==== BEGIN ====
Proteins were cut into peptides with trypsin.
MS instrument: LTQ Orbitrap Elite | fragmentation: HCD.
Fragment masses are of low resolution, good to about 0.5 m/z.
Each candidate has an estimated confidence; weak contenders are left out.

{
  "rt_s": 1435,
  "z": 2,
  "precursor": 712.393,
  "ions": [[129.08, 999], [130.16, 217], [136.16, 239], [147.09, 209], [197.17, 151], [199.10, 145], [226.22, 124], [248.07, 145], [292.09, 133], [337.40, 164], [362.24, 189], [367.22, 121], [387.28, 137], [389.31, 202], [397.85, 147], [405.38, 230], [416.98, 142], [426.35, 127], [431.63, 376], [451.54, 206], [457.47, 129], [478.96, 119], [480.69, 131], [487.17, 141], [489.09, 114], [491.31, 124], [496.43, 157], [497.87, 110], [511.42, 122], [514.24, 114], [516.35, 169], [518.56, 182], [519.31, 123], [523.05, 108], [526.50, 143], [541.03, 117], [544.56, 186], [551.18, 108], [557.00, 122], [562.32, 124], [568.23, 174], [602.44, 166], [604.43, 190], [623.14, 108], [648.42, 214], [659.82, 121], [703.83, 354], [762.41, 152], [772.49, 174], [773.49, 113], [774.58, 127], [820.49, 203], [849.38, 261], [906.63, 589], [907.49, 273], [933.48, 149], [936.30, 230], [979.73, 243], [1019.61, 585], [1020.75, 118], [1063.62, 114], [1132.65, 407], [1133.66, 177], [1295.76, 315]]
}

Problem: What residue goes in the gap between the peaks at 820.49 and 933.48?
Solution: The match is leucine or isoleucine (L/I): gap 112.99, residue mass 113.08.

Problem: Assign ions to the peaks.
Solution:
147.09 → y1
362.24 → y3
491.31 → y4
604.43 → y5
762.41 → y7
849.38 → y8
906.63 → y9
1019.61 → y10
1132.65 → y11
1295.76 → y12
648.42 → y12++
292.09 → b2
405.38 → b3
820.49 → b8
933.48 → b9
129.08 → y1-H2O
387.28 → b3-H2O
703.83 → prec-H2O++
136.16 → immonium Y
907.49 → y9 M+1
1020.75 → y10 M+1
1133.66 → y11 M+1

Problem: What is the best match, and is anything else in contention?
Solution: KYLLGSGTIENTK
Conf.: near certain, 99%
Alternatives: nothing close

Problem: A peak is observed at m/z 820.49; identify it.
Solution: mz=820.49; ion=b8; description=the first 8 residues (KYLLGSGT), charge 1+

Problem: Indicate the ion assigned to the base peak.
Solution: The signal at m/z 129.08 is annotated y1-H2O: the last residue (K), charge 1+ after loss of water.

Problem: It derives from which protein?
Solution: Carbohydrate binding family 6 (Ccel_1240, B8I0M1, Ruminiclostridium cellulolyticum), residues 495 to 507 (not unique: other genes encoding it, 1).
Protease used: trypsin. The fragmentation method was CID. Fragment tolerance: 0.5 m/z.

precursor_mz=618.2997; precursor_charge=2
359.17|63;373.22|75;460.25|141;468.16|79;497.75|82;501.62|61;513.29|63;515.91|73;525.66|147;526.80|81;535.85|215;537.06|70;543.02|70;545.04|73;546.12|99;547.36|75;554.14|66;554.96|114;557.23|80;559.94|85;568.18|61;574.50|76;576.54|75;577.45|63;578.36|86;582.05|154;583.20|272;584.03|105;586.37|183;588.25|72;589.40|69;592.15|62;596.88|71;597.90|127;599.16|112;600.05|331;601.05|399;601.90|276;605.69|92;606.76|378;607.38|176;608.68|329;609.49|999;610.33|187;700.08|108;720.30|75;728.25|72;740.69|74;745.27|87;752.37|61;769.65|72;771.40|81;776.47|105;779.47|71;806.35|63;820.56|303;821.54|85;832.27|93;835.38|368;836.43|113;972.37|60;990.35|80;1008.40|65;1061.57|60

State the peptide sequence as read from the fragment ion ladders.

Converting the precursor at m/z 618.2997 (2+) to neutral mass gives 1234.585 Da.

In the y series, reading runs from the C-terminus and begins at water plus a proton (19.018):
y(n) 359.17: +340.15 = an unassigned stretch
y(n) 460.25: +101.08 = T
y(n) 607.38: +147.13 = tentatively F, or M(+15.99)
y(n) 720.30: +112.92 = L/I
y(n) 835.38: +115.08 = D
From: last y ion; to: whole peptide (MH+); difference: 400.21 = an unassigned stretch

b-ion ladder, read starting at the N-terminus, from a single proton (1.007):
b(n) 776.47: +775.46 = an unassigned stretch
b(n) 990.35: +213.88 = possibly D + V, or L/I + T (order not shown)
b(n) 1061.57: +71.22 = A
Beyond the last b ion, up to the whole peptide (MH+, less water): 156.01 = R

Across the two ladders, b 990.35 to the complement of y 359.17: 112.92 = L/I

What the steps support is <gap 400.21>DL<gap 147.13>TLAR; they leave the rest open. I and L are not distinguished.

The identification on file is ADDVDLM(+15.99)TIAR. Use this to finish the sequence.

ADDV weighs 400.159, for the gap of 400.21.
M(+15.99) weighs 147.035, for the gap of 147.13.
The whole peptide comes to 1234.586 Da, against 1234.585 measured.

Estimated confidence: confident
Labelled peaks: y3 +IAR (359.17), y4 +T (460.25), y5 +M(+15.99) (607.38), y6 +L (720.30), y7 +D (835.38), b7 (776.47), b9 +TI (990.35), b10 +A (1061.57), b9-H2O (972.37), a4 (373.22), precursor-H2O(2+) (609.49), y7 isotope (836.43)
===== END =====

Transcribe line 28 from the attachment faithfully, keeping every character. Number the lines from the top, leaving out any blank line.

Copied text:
820.49 → b8